This proposal stems from our recent discovery that the sea lamprey (unlike other vertebrates) undergoes large- scale genome rearrangements during the normal course of its embryonic development. Programmed genome rearrangement (PGR) results in the highly reproducible elimination of ~20% of the lamprey's genome during the establishment of somatic cell lineages in the early embryo. Recent work has revealed that: 1) hundreds of gene-coding fragments are eliminated, 2) human homologs of lost genes generally possess "pluripotency" functions, 3) computational analysis of "next-gen" sequence datasets identify predicted recombination sites that mediate deletion events, which have been validated experimentally, indicating that PGR is mediated in part by recombination and 4) proteins expressed in the early embryo show sequence-specific binding to validated recombination sites. With the advent of extensive sequence resources for lamprey and methods for gene knockdown and transcript replacement, lamprey will continue to provide unique insights into the rearrangement biology of vertebrate genomes and the genetics of somatic vs. germline cell fate. As such, this research is broadly relevant to NIGMS research programs in genetics and developmental biology, particularly towards understanding the biology of genomes, chromosomes and epigenetics, vertebrate developmental genetics, stem cell biology, genetic mechanisms of DNA recombination/repair, and oncogenesis.
The specific aims of this proposal will seek to further characterize lamprey PGR at the genetic level in order to deduce its molecular mechanisms and use this information to guide functional studies of the biological causes and consequences of genome rearrangement.
Specific Aim 1 will allow us to further refine our functional models of PGR by developing a meiotic map for the lamprey genome and integrating this with existing somatic and germline genome assemblies. Analyses of this map will shed critical light on the scale, distribution, biological function, and likely mechanisms of deletion.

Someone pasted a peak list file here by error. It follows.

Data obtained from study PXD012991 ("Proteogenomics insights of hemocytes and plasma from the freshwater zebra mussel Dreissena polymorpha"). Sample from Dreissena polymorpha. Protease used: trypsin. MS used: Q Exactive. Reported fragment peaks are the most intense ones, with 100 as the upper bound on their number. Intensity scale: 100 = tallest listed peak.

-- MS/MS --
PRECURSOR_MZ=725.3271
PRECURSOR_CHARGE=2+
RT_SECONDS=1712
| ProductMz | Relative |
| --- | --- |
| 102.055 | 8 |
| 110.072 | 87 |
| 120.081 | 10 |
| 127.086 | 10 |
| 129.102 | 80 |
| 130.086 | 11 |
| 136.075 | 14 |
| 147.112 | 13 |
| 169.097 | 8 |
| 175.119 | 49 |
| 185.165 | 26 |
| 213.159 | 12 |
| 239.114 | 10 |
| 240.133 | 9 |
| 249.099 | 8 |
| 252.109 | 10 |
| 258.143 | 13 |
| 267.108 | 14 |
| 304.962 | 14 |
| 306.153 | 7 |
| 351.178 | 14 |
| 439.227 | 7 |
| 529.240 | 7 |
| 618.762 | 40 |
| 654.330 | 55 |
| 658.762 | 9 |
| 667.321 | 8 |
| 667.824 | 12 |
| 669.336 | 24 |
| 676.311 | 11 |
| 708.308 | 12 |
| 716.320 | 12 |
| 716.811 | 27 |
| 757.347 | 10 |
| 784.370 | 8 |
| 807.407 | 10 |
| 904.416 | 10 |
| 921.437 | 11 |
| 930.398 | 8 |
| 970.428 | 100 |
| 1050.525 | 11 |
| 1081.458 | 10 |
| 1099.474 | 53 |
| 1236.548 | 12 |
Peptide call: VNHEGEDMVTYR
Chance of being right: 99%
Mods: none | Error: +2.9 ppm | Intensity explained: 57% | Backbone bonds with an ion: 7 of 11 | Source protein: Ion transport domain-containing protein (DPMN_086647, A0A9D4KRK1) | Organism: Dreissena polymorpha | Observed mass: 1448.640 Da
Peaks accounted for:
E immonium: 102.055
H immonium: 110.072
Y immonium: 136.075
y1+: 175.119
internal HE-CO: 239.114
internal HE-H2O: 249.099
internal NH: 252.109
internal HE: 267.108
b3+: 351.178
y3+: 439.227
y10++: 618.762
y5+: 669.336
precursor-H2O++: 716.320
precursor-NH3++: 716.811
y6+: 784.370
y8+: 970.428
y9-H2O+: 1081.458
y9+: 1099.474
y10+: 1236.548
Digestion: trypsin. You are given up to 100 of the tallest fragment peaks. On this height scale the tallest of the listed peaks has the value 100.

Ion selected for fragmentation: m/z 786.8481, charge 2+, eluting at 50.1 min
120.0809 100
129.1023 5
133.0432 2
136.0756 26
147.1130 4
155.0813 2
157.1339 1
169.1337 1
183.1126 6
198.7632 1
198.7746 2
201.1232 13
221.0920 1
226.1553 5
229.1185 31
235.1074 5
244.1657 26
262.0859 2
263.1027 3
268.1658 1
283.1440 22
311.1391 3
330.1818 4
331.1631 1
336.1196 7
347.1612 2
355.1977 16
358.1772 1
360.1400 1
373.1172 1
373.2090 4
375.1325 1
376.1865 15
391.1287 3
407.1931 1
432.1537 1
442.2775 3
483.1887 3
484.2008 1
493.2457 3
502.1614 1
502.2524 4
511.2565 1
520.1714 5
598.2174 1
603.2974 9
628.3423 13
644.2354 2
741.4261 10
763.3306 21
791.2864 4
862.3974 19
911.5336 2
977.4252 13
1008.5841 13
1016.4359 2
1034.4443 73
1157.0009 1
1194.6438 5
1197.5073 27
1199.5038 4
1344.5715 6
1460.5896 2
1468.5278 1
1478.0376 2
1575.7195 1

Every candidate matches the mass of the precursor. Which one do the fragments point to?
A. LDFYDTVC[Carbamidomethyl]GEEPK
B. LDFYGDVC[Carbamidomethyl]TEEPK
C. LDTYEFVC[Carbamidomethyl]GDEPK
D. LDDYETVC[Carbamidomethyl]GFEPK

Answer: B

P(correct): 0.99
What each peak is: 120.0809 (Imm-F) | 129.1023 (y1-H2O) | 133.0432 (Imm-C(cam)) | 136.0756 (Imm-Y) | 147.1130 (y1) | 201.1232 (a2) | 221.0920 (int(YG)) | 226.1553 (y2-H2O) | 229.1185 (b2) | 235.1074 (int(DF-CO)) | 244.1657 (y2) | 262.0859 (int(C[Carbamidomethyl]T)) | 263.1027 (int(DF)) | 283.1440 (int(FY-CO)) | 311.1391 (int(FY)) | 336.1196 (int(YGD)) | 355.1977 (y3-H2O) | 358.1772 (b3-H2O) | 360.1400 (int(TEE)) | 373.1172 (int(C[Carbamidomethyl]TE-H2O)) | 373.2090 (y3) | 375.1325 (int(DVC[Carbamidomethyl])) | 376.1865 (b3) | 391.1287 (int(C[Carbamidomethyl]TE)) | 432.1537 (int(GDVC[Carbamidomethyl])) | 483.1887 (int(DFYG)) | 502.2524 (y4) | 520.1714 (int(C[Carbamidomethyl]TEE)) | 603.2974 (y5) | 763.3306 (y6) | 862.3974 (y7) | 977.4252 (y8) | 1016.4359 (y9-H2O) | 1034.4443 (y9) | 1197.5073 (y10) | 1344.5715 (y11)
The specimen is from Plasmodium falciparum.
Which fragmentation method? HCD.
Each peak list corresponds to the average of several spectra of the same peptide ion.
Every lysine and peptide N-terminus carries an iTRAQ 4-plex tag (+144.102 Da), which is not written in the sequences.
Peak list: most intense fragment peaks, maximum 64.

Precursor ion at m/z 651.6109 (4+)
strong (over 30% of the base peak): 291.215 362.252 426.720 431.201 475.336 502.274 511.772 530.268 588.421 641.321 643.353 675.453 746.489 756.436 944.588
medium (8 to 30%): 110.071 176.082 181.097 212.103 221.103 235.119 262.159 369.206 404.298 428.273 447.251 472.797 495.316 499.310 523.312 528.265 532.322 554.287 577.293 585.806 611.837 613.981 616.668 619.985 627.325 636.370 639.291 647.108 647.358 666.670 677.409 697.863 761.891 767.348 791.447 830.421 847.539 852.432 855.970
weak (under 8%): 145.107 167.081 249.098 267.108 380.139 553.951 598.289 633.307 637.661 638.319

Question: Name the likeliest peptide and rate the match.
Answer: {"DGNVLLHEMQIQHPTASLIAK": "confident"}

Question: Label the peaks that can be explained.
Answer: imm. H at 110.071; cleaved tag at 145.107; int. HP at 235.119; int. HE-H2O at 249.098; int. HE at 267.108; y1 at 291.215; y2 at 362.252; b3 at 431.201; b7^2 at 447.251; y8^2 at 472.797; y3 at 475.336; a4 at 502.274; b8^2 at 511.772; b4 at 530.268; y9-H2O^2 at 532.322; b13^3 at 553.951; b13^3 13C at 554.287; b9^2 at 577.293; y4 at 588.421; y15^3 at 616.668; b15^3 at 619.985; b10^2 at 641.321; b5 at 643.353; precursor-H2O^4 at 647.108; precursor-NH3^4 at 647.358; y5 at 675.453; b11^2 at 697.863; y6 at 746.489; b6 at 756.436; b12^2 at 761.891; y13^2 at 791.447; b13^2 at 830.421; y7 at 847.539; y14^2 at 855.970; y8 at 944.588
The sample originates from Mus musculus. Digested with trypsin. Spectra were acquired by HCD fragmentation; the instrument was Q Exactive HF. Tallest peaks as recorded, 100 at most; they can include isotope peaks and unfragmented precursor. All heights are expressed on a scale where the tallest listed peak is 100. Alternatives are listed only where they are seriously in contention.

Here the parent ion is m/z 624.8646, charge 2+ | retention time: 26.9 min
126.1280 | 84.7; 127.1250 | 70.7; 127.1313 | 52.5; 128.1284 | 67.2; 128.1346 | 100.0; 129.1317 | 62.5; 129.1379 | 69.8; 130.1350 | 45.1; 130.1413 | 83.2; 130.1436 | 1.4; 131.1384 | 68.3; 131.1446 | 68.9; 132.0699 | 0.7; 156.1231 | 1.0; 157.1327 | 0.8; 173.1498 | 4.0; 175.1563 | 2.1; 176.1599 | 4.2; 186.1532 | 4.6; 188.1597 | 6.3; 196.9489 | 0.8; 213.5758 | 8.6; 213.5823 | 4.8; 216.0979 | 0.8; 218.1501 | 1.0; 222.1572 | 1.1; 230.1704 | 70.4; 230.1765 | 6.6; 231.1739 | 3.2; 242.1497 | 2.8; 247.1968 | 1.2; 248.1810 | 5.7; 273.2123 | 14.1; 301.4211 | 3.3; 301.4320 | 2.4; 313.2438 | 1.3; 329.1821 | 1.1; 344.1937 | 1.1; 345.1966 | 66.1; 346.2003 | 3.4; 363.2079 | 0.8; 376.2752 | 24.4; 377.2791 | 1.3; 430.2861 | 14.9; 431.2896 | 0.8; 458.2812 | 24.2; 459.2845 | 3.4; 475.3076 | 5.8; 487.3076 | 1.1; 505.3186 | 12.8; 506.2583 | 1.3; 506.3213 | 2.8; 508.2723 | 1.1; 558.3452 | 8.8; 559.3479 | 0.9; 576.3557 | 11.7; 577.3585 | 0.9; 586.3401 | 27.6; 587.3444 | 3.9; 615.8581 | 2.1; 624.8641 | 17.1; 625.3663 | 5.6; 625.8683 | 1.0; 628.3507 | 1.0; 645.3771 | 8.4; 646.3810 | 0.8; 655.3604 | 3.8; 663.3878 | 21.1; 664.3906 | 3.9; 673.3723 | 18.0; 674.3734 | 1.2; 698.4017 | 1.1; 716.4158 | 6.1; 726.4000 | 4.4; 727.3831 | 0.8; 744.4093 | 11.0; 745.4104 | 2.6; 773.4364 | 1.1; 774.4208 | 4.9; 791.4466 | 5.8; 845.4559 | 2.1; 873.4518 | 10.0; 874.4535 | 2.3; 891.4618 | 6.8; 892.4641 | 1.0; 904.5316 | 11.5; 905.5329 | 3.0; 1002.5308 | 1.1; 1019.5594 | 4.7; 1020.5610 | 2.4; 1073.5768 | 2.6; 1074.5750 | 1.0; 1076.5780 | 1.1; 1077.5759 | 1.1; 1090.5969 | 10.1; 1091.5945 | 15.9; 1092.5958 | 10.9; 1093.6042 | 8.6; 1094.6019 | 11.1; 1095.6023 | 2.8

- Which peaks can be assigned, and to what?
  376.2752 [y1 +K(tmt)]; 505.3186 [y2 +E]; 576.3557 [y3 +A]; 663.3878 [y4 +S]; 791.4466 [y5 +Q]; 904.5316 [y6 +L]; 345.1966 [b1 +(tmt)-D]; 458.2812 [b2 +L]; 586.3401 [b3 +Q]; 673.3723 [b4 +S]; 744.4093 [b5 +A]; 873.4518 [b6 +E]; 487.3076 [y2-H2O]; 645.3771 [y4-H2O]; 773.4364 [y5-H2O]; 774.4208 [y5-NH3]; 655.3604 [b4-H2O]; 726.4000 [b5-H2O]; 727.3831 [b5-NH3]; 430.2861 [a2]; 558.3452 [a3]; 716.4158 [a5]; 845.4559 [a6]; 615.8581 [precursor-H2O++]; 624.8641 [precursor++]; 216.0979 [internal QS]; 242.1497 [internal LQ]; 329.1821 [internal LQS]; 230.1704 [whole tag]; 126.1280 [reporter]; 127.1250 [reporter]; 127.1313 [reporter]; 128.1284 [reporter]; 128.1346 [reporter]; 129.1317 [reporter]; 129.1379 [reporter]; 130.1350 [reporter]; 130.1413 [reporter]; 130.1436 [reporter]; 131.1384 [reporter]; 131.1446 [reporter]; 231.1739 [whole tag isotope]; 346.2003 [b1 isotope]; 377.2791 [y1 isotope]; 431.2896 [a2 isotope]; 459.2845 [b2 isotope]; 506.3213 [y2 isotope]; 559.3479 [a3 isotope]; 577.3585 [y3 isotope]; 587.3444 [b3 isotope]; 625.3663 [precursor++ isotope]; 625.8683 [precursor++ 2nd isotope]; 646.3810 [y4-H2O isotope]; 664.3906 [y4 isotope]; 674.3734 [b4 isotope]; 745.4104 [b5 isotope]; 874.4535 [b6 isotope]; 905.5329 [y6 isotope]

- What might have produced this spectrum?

Specific Aim 2 dissects the biological function of genes that are deleted through PGR. Experiments performed under this aim will use morpholino mediated gene knockdowns and transcript replacement to elucidate the function of somatically deleted genes and their human homologs.
Specific Aim 3 identifies genes that mediate PGR and characterizes their molecular function. Experiments performed under this aim will use morpholino-mediated knockdown to elucidate the function of genes that bind recombination sites during PGR then use transcript replacement to test whether human homologs can partly or completely replace these functions. This will provide a direct assay for the capacity of identified human homologs to participate in somatic recombination. Critically, these approaches do not rely on pre-existing knowledge regarding the function of human genes and therefore hold great potential for the discovery of new gene functions. These studies are expected to provide unique insight into vertebrate genome biology and yield information that might not be achievable outside of the context of PGR.
Programmed rearrangement of the lamprey genome provides a highly reproducible model for studying the causes and consequences of genome rearrangement, especially as it relates to the biology of germline stem cells. Proposed research will use the lamprey as a model for studying 1) the genetic consequences of programmed gene deletions, 2) the molecular basis of rearrangement and 3) the capacity of specific human genes to mediate rearrangement. This work will shed new light on the molecular basis of genome stability/instability and fundamental molecular properties of germline stem cells, focusing on genes with human homologs.